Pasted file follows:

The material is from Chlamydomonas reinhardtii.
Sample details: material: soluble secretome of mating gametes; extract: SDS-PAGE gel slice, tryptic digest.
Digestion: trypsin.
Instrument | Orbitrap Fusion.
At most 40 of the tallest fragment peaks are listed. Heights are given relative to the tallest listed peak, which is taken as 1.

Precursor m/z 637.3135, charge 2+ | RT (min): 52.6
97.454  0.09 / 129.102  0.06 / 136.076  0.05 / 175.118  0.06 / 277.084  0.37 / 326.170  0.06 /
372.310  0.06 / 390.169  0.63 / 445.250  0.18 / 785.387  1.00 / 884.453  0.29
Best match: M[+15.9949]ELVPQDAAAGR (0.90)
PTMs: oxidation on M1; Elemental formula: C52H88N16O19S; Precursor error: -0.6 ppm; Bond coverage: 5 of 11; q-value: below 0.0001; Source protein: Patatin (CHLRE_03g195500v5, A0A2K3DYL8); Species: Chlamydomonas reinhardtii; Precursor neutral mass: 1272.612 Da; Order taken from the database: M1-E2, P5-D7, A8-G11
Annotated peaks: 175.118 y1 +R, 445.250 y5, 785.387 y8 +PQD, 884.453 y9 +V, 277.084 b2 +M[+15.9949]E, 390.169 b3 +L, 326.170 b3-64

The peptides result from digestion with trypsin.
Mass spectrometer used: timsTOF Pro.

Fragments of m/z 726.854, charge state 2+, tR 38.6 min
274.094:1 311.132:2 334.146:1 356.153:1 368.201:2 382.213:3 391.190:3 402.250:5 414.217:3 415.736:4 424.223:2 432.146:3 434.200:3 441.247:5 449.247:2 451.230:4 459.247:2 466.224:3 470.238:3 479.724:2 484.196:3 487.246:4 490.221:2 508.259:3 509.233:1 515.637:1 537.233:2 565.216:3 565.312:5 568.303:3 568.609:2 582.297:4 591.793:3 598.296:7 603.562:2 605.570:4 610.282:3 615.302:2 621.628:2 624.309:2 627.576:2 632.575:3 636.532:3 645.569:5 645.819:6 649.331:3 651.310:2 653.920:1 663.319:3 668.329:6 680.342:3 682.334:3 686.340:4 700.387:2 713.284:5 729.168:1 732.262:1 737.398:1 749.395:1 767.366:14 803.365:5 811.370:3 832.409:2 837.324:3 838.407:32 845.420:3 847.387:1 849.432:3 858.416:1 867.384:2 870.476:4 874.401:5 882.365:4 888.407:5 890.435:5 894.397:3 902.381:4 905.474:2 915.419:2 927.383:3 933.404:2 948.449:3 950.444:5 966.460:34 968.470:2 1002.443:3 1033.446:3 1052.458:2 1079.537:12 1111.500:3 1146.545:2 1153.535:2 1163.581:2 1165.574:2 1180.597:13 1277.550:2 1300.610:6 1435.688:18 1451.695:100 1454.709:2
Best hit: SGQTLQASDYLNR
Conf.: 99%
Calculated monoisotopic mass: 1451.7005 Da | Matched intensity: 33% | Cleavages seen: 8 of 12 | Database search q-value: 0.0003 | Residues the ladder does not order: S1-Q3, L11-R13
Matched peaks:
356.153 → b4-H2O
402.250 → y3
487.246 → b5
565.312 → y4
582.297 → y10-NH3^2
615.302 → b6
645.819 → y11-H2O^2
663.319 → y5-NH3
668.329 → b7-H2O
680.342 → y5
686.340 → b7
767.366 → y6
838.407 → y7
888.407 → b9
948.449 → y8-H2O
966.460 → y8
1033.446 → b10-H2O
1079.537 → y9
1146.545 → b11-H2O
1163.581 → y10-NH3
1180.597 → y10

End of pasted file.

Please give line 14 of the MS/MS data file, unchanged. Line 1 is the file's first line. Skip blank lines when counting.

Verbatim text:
Fragments of m/z 726.854, charge state 2+, tR 38.6 min